The increasing use of the aortic homograft as aortic valve substitute and the limited availability of donor valves prompted us to consider the pulmonary homograft as an alternative substitute for aortic valve replacement. The aim of our study is to compare the ultrastructural and biomechanical properties of pulmonary homograft leaflets with those of their aortic counterpart and to present the early results of using the pulmonary homograft for aortic valve replacement. Light and transmission electron microscopy have shown that pulmonary homograft leaflets are thinner than the aortic with a lesser content of elastic tissue in the ventricularis layer. However there were no substantial differences in the ultrastructure. Uniaxial tensile tests were done on 69 cusps from human pulmonary and aortic valves using an Instron testing machine. The strain at 200 KPa was found to be similar for both pulmonary and aortic leaflets (8.20% +/- 2.87% versus 8.98% +/- 1.90%) cut circumferentially. Radial strips appear to be more extensible in pulmonary leaflets than in aortic (32.6% +/- 7.5% and 28.6% +/- 11.1%, respectively). The ultimate tensile strength for circumferential strips was found to be similar for both aortic and pulmonary valves (1460 +/- 857 kPa versus 1450 +/- 689 kPa), but there was relatively little difference between the radial strips (295 +/- 95 kPa versus 252 +/- 104 kPa). A total of 123 patients whose ages ranged between 13 and 78 years received either fresh antibiotic sterilized or cryopreserved pulmonary homografts for aortic valve replacement. The pulmonary homograft was inserted in place of the patient's diseased aortic valve by using one of two different techniques: freehand in the subcoronary position or as a "short cylinder" inside the aortic root. There was three hospital deaths (2.43%; 70% confidence limits = 1.08% to 4.83%). Cumulative follow-up was 184 patient-years (range 1 to 39 months). All surviving patients have been followed up with serial color flow Doppler echocardiography. There were no late deaths. Actuarial late survival was 97.5% (70% confidence limits = 95.7% to 98.6%) at 3 years. Four patients (2.2%/pt-yr) underwent reoperation because of severe aortic regurgitation (1, 4, 12, and 15 months after the operation) because of technical problems (mismatch in size between the pulmonary homograft and aortic anulus) in three patients and probably because of graft rejection in one patient. At 3 years the actuarial rate of freedom from reoperation was 95.5% (70% confidence limits = 92.7% to 97.3%). Mild aortic regurgitation has been detected in three patients (2.6%). No patients incurred thromboembolic episodes or infective endocarditis.

Aortic valve replacement with pulmonary homografts. Early experience.

GEROSA, GINO;CASAROTTO, DINO
1994

Abstract

The increasing use of the aortic homograft as aortic valve substitute and the limited availability of donor valves prompted us to consider the pulmonary homograft as an alternative substitute for aortic valve replacement. The aim of our study is to compare the ultrastructural and biomechanical properties of pulmonary homograft leaflets with those of their aortic counterpart and to present the early results of using the pulmonary homograft for aortic valve replacement. Light and transmission electron microscopy have shown that pulmonary homograft leaflets are thinner than the aortic with a lesser content of elastic tissue in the ventricularis layer. However there were no substantial differences in the ultrastructure. Uniaxial tensile tests were done on 69 cusps from human pulmonary and aortic valves using an Instron testing machine. The strain at 200 KPa was found to be similar for both pulmonary and aortic leaflets (8.20% +/- 2.87% versus 8.98% +/- 1.90%) cut circumferentially. Radial strips appear to be more extensible in pulmonary leaflets than in aortic (32.6% +/- 7.5% and 28.6% +/- 11.1%, respectively). The ultimate tensile strength for circumferential strips was found to be similar for both aortic and pulmonary valves (1460 +/- 857 kPa versus 1450 +/- 689 kPa), but there was relatively little difference between the radial strips (295 +/- 95 kPa versus 252 +/- 104 kPa). A total of 123 patients whose ages ranged between 13 and 78 years received either fresh antibiotic sterilized or cryopreserved pulmonary homografts for aortic valve replacement. The pulmonary homograft was inserted in place of the patient's diseased aortic valve by using one of two different techniques: freehand in the subcoronary position or as a "short cylinder" inside the aortic root. There was three hospital deaths (2.43%; 70% confidence limits = 1.08% to 4.83%). Cumulative follow-up was 184 patient-years (range 1 to 39 months). All surviving patients have been followed up with serial color flow Doppler echocardiography. There were no late deaths. Actuarial late survival was 97.5% (70% confidence limits = 95.7% to 98.6%) at 3 years. Four patients (2.2%/pt-yr) underwent reoperation because of severe aortic regurgitation (1, 4, 12, and 15 months after the operation) because of technical problems (mismatch in size between the pulmonary homograft and aortic anulus) in three patients and probably because of graft rejection in one patient. At 3 years the actuarial rate of freedom from reoperation was 95.5% (70% confidence limits = 92.7% to 97.3%). Mild aortic regurgitation has been detected in three patients (2.6%). No patients incurred thromboembolic episodes or infective endocarditis.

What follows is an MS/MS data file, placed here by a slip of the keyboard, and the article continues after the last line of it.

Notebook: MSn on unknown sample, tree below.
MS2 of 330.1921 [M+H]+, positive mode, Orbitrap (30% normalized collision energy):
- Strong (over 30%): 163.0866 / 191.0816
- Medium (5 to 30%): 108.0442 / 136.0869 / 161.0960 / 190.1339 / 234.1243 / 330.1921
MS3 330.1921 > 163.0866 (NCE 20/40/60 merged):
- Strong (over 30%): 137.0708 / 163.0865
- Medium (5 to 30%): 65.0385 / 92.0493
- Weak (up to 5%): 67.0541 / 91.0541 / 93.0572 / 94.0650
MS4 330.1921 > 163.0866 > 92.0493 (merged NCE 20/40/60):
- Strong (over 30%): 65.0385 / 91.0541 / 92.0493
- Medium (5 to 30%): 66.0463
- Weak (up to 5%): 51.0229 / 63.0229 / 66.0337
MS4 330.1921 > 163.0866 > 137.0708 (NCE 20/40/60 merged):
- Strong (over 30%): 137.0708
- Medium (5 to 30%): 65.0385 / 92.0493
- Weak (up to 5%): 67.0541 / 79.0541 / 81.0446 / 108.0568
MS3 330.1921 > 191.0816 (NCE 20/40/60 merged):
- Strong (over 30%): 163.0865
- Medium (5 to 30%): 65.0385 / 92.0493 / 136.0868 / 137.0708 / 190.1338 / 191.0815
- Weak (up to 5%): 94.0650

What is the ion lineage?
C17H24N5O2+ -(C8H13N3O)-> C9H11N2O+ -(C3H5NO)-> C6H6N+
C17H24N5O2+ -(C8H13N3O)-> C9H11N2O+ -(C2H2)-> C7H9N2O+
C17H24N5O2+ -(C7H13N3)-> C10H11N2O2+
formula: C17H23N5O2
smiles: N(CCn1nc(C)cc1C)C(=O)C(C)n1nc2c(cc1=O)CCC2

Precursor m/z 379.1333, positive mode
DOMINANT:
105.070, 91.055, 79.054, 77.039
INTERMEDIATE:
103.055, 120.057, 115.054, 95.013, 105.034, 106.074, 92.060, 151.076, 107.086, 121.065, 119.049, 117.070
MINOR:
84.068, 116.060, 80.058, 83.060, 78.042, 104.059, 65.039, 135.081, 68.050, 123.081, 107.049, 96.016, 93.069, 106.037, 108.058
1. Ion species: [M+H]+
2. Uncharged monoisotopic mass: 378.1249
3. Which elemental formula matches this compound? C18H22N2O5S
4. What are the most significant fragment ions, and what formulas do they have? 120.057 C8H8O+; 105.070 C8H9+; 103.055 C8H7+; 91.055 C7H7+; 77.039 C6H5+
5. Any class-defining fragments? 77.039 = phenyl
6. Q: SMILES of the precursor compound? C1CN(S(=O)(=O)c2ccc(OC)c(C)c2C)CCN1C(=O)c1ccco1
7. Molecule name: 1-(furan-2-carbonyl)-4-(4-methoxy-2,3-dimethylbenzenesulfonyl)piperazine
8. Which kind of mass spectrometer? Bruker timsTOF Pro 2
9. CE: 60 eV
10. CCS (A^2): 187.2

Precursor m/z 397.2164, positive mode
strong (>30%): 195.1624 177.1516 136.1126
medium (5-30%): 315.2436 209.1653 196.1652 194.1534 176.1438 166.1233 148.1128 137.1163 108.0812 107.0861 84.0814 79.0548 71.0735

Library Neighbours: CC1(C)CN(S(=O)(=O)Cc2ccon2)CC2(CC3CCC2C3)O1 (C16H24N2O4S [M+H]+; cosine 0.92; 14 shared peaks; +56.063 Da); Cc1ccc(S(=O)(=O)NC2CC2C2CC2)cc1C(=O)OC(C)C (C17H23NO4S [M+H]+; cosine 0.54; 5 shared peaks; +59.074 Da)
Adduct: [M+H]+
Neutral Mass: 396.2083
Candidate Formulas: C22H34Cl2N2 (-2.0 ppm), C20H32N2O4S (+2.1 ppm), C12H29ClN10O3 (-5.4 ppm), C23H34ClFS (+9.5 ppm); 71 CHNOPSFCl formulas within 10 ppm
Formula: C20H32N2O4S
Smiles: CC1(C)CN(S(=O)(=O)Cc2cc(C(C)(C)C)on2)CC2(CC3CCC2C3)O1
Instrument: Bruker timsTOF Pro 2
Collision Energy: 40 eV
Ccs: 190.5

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Utilizza questo identificativo per citare o creare un link a questo documento: http://hdl.handle.net/11577/2482517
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